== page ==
The $98,093 penalty that the Lumbee Tribal Government must pay for misusing money from the U.S. Department of Housing and Urban Development is less than 1 percent of the $14 million and change the tribe received in federal housing during 2010.
From that vantage point, the government’s misuse of housing money might not add up to a big deal. But if you are an eligible member of the tribe with a leaking roof that hasn’t been repaired because there is never enough funding to go around, the loss of the money is beyond a big deal.
Tribal Chairman Sharon Hunt, who didn’t make this mess but had the task of prettying it up, released a statement this week saying that an agreement had been reached with HUD. To her credit, Hunt was proactive in getting the information before the public, and didn’t wait for a reporter’s call.
The tribe isn’t paying back the money — it really doesn’t have the funds to do so — but the money will be deducted from future disbursements from HUD to the tribe. Bottom line: It is almost $100,000 that will not go to work to enhance the lives of tribal members who are living in disrepair. Time will tell if this mess jeopardizes future funding.
If there is good news, it’s hard to find, but we will take a shot. The unannounced audit that found problems provoked a closer look at the tribe’s finances, and the mess didn’t get bigger, but actually contracted a bit, with some original findings of fault being explained away by tribal officials.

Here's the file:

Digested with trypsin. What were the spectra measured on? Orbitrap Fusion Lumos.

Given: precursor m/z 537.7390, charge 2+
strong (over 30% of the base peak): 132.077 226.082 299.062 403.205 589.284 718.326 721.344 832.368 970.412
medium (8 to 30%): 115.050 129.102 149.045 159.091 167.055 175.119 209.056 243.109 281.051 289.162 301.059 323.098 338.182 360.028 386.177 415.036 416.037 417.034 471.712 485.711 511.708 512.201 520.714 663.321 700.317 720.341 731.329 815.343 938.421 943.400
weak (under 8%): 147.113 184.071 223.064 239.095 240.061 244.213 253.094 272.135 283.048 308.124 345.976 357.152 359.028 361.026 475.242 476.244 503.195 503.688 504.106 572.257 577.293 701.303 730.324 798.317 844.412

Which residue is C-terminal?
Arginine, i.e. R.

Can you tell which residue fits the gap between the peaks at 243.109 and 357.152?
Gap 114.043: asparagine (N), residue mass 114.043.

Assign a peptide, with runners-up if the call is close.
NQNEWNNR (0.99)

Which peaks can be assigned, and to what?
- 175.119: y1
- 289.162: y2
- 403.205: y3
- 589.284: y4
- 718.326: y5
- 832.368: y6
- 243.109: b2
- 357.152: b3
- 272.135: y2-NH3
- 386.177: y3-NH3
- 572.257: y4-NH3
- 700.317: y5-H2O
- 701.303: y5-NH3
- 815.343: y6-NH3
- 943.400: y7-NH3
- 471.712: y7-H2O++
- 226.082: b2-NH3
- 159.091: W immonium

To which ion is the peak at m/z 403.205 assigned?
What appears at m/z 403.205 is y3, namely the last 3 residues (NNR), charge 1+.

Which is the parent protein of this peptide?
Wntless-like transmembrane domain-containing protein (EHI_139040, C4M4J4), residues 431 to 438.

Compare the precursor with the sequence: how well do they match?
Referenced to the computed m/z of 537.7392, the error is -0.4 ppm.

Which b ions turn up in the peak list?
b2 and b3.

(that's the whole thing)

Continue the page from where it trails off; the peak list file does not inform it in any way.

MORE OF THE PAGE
Additionally, much of the mess was made at the hands of Tribal Chairman Purnell Swett and Tribal Administrator Rose Marie Lowry-Townsend, neither of whom are still with the tribe. Swett cited health issues when he resigned, but we all know better, and Lowry-Townsend couldn’t survive the scrutiny of the sweetheart deals that she profited from and her contract was allowed to expire.
But the real damage can’t be counted in dollars. The problems that HUD discovered made more credible allegations that have hovered for years that the Tribal Government takes care of its own — and, as tribal officials already knew, it is hard to repair a reputation when the public is so willing to believe the worst.
It pushed farther away that slippery goal that all governments aspire to, but few achieve, and that is gaining the trust of the people they serve.